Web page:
After the 1906 earthquake, San Francisco’s Chinatown was completely flattened. City Hall was quick to suggest rebuilding Chinatown in Hunters Point. It was our forefathers who resisted this plan and made possible the rebuilding of the neighborhood at its previous location.
Then City Hall realized Chinatown was an attraction to visitors. Throughout the years, it has proven to be a lucrative cash cow for The City. One hundred years later, we are faced with yet another potential threat to the survival of Chinatown — the Central Subway. Where will Chinatown be relocated during construction and after? Will the busy farmers market of Stockton Street be able to survive, and what about the daily shopping for thousands of San Francisco residents? Think!
Wilma Pang, Howard Wong, San Francisco
Is police overtime fair?
On Aug. 19, The Examiner reported that two members of the San Francisco Police Department command staff were demoted for failing to act on early warnings about a scandal-ridden drug testing lab. This mess is costing city taxpayers millions. Yet both demoted officials will still earn well over $200,000 per year and plenty of overtime pay.
Is this an appropriate punishment? How many employees in the private sector would earn that much per year if they got demoted for such costly failures? Come to think of it, why is overtime being earned by these downtown command structure personnel who aren’t out on the streets doing the real crime-preventing police work that this city truly needs — namely foot patrol work?
Ann Grogan, San Francisco
Library uniquely open to all
The social service intervention outreach provided in the Main Library is intended not only to help those in need, but just as importantly to ensure a safe and secure environment for all library users. These services are setting a new standard among central public libraries in the United States.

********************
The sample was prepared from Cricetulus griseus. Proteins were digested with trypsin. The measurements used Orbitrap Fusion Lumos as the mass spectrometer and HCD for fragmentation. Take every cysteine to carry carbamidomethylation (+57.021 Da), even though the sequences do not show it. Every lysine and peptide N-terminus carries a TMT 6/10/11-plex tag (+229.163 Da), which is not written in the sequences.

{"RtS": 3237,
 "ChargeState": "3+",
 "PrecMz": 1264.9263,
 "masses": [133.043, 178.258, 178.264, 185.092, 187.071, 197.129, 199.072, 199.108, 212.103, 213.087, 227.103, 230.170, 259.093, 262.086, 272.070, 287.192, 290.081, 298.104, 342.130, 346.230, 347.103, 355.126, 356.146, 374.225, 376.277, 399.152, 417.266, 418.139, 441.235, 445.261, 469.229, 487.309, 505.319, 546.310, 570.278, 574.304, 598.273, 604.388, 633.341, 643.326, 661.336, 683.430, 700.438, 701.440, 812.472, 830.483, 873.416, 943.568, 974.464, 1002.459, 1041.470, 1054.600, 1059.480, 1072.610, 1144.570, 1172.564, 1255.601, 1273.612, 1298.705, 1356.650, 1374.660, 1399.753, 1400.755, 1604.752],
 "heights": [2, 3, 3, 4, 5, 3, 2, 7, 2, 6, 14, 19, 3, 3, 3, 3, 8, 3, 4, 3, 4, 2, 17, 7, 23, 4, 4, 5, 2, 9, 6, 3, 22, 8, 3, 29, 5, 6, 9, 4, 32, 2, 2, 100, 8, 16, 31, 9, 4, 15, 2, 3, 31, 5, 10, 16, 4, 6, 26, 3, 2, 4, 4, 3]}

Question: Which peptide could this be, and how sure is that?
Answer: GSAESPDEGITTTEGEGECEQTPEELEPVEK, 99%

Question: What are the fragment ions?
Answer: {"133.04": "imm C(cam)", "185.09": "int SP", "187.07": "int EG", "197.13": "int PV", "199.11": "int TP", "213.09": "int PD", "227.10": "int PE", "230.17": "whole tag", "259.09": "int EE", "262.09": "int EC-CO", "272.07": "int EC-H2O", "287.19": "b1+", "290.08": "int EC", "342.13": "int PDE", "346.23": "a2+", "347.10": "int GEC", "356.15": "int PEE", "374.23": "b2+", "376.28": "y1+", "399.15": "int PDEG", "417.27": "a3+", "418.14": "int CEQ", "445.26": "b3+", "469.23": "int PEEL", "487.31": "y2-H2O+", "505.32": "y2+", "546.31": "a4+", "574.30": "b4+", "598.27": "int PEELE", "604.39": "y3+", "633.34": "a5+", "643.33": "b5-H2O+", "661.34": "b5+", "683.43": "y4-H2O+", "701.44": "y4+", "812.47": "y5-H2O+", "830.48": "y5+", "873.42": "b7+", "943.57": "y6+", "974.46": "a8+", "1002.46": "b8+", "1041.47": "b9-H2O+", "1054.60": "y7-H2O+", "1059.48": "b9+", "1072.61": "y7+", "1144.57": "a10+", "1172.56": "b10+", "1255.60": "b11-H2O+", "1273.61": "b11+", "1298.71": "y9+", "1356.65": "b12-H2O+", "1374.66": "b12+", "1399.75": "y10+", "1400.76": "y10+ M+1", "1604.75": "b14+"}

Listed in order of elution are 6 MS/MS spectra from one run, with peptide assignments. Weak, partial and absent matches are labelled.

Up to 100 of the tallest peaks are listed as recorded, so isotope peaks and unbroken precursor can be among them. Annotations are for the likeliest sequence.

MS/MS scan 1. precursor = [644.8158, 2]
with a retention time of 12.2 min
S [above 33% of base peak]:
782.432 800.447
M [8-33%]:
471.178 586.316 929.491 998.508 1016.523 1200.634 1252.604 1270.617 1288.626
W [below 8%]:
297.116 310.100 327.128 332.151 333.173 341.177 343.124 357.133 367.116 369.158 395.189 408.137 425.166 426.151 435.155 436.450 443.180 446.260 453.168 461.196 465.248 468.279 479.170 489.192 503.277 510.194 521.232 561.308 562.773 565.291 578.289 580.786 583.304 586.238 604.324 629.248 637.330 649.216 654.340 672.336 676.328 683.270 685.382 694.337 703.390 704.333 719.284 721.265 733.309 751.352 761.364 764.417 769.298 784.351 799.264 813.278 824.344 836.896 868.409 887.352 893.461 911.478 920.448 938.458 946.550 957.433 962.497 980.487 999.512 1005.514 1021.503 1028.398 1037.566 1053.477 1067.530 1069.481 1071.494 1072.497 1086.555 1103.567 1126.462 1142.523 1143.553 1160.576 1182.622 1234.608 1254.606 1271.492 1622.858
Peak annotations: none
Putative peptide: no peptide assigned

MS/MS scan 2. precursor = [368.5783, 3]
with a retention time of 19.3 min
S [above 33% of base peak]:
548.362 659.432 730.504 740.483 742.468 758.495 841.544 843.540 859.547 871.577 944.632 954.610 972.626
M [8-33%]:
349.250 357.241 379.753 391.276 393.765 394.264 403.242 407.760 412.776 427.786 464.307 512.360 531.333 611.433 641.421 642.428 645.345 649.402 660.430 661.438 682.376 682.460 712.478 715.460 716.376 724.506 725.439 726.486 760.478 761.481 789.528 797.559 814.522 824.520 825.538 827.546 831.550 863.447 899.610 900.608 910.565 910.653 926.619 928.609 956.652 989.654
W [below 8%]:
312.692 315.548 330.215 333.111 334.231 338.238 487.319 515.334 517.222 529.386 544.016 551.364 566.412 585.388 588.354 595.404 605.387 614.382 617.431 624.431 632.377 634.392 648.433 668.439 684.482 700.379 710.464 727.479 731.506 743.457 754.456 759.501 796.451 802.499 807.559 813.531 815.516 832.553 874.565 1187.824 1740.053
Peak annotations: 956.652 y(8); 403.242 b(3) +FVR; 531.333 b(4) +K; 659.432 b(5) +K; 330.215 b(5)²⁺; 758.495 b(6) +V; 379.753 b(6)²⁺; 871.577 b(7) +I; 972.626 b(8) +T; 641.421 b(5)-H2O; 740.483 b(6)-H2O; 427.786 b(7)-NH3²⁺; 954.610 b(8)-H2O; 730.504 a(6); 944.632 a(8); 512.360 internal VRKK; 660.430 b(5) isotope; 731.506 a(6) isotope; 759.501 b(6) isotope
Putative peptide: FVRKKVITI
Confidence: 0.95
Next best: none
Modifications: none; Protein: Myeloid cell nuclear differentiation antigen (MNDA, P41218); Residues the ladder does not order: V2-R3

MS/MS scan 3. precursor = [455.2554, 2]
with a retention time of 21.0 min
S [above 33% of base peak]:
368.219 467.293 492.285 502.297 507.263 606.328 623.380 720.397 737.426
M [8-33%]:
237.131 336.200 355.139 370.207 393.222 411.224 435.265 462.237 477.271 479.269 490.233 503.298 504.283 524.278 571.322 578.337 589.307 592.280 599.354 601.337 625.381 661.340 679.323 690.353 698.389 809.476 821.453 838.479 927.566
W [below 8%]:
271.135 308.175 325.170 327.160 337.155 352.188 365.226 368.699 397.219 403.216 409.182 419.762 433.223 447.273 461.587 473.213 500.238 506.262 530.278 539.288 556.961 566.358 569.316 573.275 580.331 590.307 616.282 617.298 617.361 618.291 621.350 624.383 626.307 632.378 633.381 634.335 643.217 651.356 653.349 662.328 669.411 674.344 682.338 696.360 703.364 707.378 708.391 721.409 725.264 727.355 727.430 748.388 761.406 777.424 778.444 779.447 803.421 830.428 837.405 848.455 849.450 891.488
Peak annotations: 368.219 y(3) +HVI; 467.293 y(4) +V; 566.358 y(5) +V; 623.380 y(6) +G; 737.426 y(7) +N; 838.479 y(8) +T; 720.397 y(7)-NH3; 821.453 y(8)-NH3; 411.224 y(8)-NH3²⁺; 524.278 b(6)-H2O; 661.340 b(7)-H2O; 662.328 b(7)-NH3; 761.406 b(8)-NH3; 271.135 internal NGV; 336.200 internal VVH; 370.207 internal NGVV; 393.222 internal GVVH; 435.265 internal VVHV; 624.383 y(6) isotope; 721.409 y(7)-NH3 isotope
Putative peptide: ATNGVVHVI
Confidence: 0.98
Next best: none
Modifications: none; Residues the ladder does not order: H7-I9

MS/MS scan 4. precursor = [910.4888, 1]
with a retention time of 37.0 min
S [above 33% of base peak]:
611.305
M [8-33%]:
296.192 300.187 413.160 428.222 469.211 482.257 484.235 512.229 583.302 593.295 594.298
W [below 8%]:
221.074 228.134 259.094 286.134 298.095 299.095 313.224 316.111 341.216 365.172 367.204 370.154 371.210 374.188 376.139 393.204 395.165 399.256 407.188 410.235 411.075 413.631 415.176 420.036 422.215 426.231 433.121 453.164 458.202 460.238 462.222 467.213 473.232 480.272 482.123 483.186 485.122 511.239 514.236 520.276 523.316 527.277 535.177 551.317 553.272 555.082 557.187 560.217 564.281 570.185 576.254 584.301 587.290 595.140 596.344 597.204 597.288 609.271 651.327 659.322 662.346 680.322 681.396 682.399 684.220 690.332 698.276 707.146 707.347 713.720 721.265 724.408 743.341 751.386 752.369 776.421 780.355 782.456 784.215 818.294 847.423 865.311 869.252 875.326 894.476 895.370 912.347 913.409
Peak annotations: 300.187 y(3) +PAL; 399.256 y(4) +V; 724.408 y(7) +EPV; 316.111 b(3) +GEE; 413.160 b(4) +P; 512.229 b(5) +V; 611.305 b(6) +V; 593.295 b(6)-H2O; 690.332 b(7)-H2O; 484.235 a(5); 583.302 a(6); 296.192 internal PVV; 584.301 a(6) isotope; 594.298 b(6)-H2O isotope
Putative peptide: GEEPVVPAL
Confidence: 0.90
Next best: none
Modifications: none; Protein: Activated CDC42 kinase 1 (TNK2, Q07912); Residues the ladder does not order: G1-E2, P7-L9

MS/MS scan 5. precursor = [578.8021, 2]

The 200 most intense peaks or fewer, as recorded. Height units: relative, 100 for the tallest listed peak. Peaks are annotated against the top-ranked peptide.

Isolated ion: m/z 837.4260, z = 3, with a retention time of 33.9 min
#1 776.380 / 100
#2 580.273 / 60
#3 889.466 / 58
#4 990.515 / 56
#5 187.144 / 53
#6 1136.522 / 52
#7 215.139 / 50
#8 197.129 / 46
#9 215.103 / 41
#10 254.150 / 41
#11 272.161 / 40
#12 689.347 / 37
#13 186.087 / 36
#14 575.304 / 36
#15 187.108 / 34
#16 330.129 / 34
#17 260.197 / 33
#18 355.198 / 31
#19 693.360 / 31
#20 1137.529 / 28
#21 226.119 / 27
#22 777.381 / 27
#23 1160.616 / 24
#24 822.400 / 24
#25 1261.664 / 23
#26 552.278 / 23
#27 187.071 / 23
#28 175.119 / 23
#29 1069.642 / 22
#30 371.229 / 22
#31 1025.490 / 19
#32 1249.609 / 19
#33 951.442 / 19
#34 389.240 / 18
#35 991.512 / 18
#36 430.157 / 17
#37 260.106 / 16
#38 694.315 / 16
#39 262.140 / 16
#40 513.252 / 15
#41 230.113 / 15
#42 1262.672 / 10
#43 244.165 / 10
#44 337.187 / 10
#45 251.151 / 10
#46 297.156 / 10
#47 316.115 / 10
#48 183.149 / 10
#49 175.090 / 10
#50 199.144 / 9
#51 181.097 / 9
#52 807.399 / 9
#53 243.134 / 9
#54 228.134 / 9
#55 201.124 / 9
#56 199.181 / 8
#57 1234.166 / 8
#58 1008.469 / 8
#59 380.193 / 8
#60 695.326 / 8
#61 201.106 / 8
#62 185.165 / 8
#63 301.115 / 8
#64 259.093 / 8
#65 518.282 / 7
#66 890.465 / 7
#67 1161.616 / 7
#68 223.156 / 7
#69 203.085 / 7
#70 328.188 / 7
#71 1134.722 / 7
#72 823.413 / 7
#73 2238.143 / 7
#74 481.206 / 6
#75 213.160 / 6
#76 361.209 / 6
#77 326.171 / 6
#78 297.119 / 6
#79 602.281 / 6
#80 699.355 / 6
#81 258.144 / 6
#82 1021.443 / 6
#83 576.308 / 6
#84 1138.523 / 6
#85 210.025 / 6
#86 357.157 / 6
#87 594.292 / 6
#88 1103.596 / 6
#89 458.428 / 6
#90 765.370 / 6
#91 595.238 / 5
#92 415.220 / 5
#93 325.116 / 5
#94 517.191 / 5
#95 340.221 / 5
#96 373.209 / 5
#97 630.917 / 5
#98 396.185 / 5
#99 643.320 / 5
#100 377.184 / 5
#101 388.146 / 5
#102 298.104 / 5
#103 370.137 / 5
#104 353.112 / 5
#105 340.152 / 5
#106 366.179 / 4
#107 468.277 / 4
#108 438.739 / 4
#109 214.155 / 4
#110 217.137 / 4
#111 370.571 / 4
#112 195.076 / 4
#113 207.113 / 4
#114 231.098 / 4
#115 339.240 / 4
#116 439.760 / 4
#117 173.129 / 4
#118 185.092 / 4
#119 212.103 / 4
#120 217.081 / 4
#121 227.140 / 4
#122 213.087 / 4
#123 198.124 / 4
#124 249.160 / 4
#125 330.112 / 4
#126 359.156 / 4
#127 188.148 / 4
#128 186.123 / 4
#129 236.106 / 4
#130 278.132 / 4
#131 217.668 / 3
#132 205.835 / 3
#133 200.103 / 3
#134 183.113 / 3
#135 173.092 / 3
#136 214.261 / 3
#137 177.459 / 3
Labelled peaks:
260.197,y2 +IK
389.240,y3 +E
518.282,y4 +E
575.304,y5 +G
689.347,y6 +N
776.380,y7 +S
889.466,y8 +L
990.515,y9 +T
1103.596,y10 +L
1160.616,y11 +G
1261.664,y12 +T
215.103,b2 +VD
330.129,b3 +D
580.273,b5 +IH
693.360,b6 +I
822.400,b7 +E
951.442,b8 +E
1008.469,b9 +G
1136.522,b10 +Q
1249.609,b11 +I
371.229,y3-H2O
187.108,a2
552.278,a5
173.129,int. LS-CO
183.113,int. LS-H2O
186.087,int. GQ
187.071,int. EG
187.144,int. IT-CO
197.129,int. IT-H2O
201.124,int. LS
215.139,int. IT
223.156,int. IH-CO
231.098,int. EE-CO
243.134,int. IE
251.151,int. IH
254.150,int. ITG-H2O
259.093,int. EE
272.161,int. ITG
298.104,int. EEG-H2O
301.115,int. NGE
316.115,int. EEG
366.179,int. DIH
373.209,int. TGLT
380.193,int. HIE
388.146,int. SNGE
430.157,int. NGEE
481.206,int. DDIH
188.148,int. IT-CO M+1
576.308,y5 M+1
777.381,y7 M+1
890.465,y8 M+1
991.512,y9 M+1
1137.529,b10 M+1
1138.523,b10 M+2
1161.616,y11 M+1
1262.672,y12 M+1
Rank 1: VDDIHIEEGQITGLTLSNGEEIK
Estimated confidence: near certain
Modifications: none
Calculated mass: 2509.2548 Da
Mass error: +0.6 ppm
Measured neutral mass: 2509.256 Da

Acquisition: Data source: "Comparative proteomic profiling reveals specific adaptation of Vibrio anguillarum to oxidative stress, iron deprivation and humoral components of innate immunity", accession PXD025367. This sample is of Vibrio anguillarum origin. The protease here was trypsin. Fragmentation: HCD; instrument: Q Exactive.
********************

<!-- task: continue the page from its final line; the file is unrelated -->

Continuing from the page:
The Examiner’s Aug. 20 reporting of inconsequential crime statistics to discourage library use fails to underscore the critical fact that the Main Library is the only public building in the downtown and Civic Center areas open to all visitors without prejudice, including the destitute and those detached from reality.
As such, it faces a special challenge and obligation — which it is managing especially well — to serve all who cross its threshold.
Charles A. Higueras
Former Library Commissioner, San Francisco
Not all agree on boathouse
The vote approving a new concessionaire for the Stow Lake Boathouse was not unanimous as reported. When Parks Commissioner David Lee could not get staff to answer his questions as to the rent the Ortegas would pay, he voted “no.” The balance of the commissioners voted “yes” without even knowing the economic consequences. The current Stow Lake operator offered a guaranteed minimum annual rent of $215,000, backed up with a performance bond plus a 67-year track record of never missing a rent payment.
Cal Tilden, San Francisco